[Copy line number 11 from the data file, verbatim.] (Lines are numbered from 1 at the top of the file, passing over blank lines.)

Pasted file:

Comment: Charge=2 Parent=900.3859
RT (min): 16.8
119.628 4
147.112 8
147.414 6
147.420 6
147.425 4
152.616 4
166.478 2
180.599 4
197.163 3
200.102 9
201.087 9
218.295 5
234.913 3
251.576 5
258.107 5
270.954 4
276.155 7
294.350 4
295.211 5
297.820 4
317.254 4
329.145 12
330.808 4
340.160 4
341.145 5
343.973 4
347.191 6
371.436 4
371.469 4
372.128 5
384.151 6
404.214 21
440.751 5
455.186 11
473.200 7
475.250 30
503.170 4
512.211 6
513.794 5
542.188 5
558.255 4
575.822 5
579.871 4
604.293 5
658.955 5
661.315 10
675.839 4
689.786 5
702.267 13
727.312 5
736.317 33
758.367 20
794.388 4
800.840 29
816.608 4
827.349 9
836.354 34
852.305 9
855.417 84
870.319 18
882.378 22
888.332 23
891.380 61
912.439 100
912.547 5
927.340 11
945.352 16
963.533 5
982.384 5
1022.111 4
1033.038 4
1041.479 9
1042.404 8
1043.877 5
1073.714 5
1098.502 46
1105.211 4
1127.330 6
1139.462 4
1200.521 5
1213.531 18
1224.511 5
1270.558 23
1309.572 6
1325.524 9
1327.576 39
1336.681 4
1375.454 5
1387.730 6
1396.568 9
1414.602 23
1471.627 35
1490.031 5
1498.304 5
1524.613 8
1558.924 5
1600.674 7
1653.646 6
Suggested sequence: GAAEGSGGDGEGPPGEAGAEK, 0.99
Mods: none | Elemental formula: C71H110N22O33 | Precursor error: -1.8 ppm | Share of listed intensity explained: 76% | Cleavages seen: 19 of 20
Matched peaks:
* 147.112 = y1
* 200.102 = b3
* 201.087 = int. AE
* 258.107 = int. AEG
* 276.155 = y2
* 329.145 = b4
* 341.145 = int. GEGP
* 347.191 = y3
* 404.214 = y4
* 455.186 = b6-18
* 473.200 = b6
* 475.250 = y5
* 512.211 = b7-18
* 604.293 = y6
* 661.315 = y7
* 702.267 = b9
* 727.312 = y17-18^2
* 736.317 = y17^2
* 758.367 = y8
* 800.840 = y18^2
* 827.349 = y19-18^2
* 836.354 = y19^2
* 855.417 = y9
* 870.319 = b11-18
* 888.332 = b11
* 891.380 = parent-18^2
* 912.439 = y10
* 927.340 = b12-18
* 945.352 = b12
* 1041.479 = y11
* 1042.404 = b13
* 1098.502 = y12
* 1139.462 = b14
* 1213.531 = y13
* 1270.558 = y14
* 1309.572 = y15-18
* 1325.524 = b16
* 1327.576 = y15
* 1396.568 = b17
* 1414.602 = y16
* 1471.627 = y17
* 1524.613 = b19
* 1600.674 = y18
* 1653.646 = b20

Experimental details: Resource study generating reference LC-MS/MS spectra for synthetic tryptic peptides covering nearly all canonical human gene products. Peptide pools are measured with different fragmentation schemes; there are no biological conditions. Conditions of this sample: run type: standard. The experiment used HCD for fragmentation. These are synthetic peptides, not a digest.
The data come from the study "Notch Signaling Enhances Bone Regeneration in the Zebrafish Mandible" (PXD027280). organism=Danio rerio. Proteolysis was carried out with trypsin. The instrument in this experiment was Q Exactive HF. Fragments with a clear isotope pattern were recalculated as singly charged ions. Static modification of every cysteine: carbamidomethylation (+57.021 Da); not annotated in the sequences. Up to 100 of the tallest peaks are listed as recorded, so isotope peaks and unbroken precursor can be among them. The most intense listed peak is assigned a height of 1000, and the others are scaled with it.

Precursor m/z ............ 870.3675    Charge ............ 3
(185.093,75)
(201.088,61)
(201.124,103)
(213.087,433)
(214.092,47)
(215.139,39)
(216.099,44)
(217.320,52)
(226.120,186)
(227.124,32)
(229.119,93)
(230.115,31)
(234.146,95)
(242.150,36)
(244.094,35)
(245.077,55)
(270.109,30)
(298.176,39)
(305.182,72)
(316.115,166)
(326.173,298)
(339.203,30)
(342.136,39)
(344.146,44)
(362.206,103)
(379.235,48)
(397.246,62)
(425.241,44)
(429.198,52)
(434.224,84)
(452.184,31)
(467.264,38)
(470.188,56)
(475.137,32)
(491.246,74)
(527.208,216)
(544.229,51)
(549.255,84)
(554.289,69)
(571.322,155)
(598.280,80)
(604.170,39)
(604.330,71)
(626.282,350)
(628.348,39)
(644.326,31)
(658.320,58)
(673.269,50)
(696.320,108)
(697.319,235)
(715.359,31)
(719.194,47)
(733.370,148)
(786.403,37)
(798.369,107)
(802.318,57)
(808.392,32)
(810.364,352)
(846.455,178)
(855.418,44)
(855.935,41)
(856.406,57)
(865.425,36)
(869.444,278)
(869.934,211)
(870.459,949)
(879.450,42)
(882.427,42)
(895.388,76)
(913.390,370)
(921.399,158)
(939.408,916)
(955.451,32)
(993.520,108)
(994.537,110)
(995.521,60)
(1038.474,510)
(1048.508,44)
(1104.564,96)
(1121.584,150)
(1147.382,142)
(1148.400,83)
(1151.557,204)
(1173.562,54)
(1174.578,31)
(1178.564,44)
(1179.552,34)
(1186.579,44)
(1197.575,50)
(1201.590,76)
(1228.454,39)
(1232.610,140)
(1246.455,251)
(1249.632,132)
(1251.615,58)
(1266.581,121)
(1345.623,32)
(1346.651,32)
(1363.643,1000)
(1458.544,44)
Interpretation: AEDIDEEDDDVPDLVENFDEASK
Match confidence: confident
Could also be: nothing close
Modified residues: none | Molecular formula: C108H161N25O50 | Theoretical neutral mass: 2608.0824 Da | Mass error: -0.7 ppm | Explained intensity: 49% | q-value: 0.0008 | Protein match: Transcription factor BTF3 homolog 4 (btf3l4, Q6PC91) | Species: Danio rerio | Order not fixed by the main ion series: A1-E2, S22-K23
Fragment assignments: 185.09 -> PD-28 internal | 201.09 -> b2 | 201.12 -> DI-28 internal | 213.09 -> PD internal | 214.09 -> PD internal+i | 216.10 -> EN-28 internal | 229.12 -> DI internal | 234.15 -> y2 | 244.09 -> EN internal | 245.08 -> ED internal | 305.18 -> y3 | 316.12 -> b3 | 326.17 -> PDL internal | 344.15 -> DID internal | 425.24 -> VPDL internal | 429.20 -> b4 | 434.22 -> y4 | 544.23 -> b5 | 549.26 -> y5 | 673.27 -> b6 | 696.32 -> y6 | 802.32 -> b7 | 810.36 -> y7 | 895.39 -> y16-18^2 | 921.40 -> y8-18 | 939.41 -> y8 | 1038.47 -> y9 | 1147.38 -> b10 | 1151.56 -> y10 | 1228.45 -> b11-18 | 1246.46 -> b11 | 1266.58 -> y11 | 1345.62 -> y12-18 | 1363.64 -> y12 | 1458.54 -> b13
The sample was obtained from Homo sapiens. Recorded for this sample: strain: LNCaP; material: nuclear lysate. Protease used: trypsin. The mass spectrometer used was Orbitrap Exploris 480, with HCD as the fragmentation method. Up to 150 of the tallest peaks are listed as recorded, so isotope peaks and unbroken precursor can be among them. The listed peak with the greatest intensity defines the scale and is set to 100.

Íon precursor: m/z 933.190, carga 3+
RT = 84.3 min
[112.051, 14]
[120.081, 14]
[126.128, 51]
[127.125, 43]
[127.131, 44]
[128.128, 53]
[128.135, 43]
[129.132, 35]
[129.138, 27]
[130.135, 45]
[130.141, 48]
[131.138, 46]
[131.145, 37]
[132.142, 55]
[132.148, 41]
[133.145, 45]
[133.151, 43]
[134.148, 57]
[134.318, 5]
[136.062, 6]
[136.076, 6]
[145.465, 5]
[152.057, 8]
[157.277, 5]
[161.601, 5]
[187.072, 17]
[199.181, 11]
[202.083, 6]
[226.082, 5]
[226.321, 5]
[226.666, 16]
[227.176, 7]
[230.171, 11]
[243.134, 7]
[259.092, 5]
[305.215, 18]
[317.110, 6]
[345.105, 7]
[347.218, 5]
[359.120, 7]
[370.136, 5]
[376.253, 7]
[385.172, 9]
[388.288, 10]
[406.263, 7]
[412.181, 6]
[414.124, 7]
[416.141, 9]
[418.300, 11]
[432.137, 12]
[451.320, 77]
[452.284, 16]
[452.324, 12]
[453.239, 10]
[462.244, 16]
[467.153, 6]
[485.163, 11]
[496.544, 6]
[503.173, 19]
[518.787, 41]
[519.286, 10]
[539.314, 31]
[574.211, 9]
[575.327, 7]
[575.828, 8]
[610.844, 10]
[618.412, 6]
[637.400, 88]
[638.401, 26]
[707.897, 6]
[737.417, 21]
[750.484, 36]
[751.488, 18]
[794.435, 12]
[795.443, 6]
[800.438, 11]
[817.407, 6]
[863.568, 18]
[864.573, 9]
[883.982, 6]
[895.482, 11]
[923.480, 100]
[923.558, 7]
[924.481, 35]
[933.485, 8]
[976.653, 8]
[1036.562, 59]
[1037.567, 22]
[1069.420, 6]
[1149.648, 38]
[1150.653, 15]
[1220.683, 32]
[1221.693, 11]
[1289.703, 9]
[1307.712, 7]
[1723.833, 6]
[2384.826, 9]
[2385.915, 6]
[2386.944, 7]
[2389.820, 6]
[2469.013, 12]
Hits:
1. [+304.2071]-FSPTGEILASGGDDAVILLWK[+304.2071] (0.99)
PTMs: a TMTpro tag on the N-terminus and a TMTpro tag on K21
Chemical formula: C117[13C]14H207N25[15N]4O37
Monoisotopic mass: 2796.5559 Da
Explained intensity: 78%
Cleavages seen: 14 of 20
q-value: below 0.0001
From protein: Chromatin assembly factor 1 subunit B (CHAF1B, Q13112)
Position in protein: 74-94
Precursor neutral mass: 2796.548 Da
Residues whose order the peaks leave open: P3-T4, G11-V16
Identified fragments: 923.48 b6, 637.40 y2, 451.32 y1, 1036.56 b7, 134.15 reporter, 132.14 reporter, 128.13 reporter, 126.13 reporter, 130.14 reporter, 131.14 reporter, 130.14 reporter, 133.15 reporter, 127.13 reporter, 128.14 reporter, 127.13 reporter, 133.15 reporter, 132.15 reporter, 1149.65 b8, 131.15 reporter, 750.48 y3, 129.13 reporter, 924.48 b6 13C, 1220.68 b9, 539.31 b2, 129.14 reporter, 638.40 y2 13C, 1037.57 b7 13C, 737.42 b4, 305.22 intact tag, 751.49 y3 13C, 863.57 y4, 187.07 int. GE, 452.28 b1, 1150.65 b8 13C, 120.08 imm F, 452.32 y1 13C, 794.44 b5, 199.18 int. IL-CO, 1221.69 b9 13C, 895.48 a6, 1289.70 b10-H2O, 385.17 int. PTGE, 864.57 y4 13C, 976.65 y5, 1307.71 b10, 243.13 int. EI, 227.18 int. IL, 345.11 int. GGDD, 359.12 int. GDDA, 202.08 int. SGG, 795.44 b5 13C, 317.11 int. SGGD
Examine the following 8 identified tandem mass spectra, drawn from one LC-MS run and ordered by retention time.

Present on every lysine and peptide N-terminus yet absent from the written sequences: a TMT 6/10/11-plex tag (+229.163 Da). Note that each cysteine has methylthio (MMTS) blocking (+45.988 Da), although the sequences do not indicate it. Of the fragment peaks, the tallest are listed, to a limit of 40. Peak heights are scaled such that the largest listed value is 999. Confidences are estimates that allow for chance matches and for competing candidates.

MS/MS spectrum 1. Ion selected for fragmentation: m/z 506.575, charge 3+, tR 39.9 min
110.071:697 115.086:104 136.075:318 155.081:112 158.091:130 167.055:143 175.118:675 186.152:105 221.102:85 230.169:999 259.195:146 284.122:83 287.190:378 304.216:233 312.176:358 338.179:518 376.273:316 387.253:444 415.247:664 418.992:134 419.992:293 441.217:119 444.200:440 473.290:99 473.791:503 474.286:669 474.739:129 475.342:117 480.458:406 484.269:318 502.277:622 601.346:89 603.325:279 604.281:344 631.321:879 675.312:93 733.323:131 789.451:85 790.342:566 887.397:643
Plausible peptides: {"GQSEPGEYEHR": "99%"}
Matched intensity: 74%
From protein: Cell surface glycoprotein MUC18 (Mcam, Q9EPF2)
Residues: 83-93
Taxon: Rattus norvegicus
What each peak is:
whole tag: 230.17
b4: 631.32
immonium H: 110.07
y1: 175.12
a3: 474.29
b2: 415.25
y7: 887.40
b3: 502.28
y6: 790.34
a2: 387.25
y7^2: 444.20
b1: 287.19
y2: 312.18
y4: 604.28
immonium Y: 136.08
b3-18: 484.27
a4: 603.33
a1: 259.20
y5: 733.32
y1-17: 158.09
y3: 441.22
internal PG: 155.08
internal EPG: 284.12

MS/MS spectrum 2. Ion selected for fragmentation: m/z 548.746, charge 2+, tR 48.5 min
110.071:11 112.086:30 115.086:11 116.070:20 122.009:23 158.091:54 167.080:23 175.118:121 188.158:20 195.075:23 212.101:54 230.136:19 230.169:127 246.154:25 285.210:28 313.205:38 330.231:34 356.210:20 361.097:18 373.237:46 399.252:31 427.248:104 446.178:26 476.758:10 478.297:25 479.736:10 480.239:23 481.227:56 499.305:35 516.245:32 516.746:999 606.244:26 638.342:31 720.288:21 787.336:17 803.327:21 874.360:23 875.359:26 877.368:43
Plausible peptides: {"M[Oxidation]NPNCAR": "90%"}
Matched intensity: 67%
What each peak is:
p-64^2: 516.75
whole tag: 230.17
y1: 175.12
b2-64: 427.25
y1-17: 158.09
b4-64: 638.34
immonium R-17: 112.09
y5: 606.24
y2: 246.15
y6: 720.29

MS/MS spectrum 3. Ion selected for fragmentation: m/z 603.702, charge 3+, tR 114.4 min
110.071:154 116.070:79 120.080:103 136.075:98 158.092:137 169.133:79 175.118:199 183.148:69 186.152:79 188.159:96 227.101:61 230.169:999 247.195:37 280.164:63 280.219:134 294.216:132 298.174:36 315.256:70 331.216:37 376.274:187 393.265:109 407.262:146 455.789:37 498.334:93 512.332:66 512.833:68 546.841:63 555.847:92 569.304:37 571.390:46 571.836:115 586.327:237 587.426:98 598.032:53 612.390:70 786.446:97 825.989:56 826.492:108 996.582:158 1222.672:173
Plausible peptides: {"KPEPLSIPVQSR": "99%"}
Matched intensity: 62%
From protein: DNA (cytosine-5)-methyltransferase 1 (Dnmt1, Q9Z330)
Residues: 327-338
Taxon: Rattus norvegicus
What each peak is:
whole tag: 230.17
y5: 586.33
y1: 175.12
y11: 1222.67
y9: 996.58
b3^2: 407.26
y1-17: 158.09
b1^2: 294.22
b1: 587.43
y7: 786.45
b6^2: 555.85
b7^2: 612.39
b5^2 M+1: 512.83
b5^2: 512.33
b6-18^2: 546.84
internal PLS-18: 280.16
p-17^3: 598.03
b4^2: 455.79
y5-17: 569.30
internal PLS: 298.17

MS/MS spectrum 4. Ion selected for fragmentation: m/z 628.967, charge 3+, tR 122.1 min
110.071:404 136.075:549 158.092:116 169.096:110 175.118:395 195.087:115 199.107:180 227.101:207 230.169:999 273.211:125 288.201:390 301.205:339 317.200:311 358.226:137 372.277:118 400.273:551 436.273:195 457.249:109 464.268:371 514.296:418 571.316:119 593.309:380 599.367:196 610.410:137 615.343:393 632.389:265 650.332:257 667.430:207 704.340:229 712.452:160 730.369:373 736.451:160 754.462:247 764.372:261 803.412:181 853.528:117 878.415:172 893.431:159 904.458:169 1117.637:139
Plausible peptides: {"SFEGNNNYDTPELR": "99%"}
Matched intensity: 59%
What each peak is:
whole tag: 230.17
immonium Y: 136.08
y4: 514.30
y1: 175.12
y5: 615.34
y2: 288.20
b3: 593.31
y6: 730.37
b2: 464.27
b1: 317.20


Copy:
197.163 3